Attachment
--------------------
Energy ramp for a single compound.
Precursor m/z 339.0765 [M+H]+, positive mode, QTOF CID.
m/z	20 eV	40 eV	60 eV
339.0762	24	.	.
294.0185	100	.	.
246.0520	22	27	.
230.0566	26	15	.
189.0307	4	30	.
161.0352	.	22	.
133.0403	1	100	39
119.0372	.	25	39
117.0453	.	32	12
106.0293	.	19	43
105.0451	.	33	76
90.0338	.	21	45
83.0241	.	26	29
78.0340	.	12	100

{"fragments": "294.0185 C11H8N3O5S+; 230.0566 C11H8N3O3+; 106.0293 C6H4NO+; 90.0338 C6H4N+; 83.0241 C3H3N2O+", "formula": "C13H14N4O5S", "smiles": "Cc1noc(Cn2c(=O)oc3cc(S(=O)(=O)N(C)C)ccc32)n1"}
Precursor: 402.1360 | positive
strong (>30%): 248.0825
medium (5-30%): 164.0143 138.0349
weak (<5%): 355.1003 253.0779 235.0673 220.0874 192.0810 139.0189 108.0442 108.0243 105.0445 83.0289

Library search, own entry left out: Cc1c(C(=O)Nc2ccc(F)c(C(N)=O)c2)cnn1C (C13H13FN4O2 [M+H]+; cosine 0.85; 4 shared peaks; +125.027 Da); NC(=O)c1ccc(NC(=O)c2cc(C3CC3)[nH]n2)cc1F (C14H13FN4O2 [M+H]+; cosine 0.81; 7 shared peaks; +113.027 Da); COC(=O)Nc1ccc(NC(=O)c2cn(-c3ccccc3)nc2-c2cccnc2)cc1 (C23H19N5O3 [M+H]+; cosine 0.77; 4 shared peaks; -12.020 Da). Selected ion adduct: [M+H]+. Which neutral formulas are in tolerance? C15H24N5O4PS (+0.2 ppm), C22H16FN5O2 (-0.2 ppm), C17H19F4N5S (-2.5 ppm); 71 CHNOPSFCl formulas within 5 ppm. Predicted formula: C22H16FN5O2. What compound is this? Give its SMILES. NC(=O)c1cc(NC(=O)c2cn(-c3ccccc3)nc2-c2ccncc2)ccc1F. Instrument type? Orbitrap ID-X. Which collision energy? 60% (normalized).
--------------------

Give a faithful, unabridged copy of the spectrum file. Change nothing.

Energy ramp for a single compound.
Precursor m/z 339.0765 [M+H]+, positive mode, QTOF CID.
m/z	20 eV	40 eV	60 eV
339.0762	24	.	.
294.0185	100	.	.
246.0520	22	27	.
230.0566	26	15	.
189.0307	4	30	.
161.0352	.	22	.
133.0403	1	100	39
119.0372	.	25	39
117.0453	.	32	12
106.0293	.	19	43
105.0451	.	33	76
90.0338	.	21	45
83.0241	.	26	29
78.0340	.	12	100

{"fragments": "294.0185 C11H8N3O5S+; 230.0566 C11H8N3O3+; 106.0293 C6H4NO+; 90.0338 C6H4N+; 83.0241 C3H3N2O+", "formula": "C13H14N4O5S", "smiles": "Cc1noc(Cn2c(=O)oc3cc(S(=O)(=O)N(C)C)ccc32)n1"}
Precursor: 402.1360 | positive
strong (>30%): 248.0825
medium (5-30%): 164.0143 138.0349
weak (<5%): 355.1003 253.0779 235.0673 220.0874 192.0810 139.0189 108.0442 108.0243 105.0445 83.0289

Library search, own entry left out: Cc1c(C(=O)Nc2ccc(F)c(C(N)=O)c2)cnn1C (C13H13FN4O2 [M+H]+; cosine 0.85; 4 shared peaks; +125.027 Da); NC(=O)c1ccc(NC(=O)c2cc(C3CC3)[nH]n2)cc1F (C14H13FN4O2 [M+H]+; cosine 0.81; 7 shared peaks; +113.027 Da); COC(=O)Nc1ccc(NC(=O)c2cn(-c3ccccc3)nc2-c2cccnc2)cc1 (C23H19N5O3 [M+H]+; cosine 0.77; 4 shared peaks; -12.020 Da). Selected ion adduct: [M+H]+. Which neutral formulas are in tolerance? C15H24N5O4PS (+0.2 ppm), C22H16FN5O2 (-0.2 ppm), C17H19F4N5S (-2.5 ppm); 71 CHNOPSFCl formulas within 5 ppm. Predicted formula: C22H16FN5O2. What compound is this? Give its SMILES. NC(=O)c1cc(NC(=O)c2cn(-c3ccccc3)nc2-c2ccncc2)ccc1F. Instrument type? Orbitrap ID-X. Which collision energy? 60% (normalized).